by Roger Russell
The Internal Revenue Service is pursuing high-dollar abusive tax schemes and low-dollar earned income tax credit noncompliance, but it is neglecting the broad area in the middle, according to National Taxpayer Advocate Nina Olson.
The government’s failure to aggressively enforce the tax laws with respect to self-employed persons ranks among the top problems confronting the Internal Revenue Service, and may require a system of withholding on payments to self-employed persons, she said.
Since income earned by self-employed persons is not reported to the IRS on a Form W-2, and often is not reported at all, it is not surprising that self-
employed persons account for the largest share of the known tax gap — the amount of improperly unpaid tax each year — which now is estimated at a whopping $310 billion annually.
Olson said that she is highlighting the problem in her annual report to Congress because it impacts compliant taxpayers, who are negatively affected by the large tax gap attributable to sole proprietor taxpayers. “Not only must compliant taxpayers pay more taxes in order to make up for a revenue collection shortfall, but their confidence in the system is shaken,” she said.
“How should a W-2 taxpayer, who has taxes taken out of her paycheck each week, feel when the freelance carpenter making small improvements on her home brags about not reporting these private homeowner payments? Or her children’s day care provider wants to be paid in cash?” she asked.
“How can a fair and balanced tax system justify ignoring an issue that impacts many more taxpayers in their daily lives than either of those high-profile compliance problems? If an effective response to the sole proprietorship tax gap requires additional resources, including more revenue agents and revenue officers in the field, then the IRS should make the case for those resources,” she said. “It should not use the lack of resources as justification for a lack of response.”
Olson proposed amending Internal Revenue Code Section 3402(o) to expand withholding on non-wage payments to include any payment “aggregating $600 or more during a calendar year made by a service recipient engaged in a trade or business to any person for services performed.”
“While this recommendation is sure to be controversial and the specifics can certainly be refined,” she said, “I believe it represents a good starting point for discussions about the issue, and its primary virtue is that it sidesteps the age-old and intractable debate about which standards to apply in distinguishing between employees and independent contractors.”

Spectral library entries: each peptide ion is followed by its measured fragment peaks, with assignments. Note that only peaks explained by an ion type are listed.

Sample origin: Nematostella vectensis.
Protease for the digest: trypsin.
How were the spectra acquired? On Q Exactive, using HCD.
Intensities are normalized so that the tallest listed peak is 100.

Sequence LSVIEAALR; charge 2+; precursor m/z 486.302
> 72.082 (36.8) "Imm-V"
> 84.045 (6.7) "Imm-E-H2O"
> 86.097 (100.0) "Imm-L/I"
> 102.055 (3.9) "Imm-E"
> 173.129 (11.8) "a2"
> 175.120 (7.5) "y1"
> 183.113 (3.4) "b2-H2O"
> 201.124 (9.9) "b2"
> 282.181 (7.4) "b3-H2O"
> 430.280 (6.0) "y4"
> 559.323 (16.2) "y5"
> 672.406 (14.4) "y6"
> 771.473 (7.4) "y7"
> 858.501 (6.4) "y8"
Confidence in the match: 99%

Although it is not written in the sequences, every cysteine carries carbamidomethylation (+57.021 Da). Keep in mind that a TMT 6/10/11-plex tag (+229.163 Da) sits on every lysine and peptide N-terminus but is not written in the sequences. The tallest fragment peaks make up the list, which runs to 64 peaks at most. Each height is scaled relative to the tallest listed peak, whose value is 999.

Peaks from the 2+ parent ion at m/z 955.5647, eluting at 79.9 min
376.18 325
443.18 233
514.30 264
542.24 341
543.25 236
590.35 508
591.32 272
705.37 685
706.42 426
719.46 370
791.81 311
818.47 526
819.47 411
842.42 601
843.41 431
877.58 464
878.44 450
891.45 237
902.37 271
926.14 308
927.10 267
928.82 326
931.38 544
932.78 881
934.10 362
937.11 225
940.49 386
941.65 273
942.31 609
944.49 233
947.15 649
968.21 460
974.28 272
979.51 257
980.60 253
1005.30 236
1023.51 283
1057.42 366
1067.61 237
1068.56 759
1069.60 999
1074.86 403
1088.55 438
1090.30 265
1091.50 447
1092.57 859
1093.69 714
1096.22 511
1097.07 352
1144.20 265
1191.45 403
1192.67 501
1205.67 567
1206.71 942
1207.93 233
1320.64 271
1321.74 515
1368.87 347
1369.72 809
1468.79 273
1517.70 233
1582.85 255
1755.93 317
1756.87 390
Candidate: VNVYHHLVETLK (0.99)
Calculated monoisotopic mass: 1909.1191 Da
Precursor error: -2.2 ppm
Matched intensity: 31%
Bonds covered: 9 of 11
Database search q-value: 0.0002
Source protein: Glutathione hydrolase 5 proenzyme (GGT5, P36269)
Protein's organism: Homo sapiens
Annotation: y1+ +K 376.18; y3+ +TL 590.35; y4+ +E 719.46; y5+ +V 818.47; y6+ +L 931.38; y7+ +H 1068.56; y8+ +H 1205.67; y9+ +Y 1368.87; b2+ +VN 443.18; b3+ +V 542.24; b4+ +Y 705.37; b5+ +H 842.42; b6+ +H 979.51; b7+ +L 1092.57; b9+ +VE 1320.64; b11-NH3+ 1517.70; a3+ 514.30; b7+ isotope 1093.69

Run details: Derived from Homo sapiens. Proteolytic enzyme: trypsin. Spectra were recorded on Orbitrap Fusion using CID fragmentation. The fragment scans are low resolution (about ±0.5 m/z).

“I agree that non-filers and underreported income affects compliant taxpayers,” said Chuck McCabe, president of Richmond, Va.-based People’s Income Tax. “But you have to ask how much ‘Big Brother’ do you need — what’s the cost and how does it impact small businesses that don’t have the manpower to handle that additional accounting? It could be good for our business, but that’s self-serving — if I were engaged in another kind of business I don’t think I would be happy about it.”
Although the initial proposal would only apply to service recipients engaged in a trade or business, this could be just the beginning, according to some tax professionals.
“Eventually they would try to get homeowners involved, and the states will piggyback on top of it,” said Larry Novick, a Holliston, Mass.-based enrolled agent. “The effect is to make them unpaid agents, because if they don’t file a 1099 for a payment of $600 or more they would be liable for the penalty for failure to file, and the recipient would be liable if the money was not remitted in a timely manner the same as payroll taxes.”
“The other side of the coin is that it doesn’t apply to corporations,” he said. “You can incorporate yourself, and the service recipient wouldn’t have to file a 1099 because there are no 1099s for corporations — until the IRS decides to have 1099s go to corporations as well.”
“The only thing this would accomplish is to make the underground economy bigger,” said Novick. “A national sales tax would help relieve the debt because everyone pays it — even drug dealers and prostitutes who don’t pay tax. But it won’t fly because it puts an extra burden on everyone.”
“But the proposal is good for another 5,000 pages of code and regs to explain it,” he continued, “and it will drive more business to accountants.”
For Tony Bardi, a Gresham, Ore.-based enrolled agent, there are a number of problems with the proposal. “We remind people in a trade or business that if they engage a worker and pay out more than $600 they should send a Form 1099, but landlords and small businesses have difficulty because they’re not set up to do it. If they have to start withholding, there could be less compliance with Form 1099 requirements than otherwise.”
“I can’t see where people who don’t normally do withholding all of a sudden have to start withholding federal taxes as well as issue a Form 1099,” he said. “It would be better to get people who are supposed to issue Form 1099s to do so.”
John Santora, a CPA and director of systems support and development for Fiducial, agreed. “The focus of this is all wrong,” he said. “Essentially what she’s saying is that the people who are doing their best to comply with the law, in addition to running their businesses, are now going to have an extra burden placed on them because we want them to do our enforcement.”
“The problem is that many small businesses are not set up to do withholding,” he said. “A large percentage have no employees or employee identification number. They would have to register, withhold, remit on a regular schedule, and prepare 1099s. We’re asking them to do something way beyond what they’re doing now and there’s no benefit to them for doing this.”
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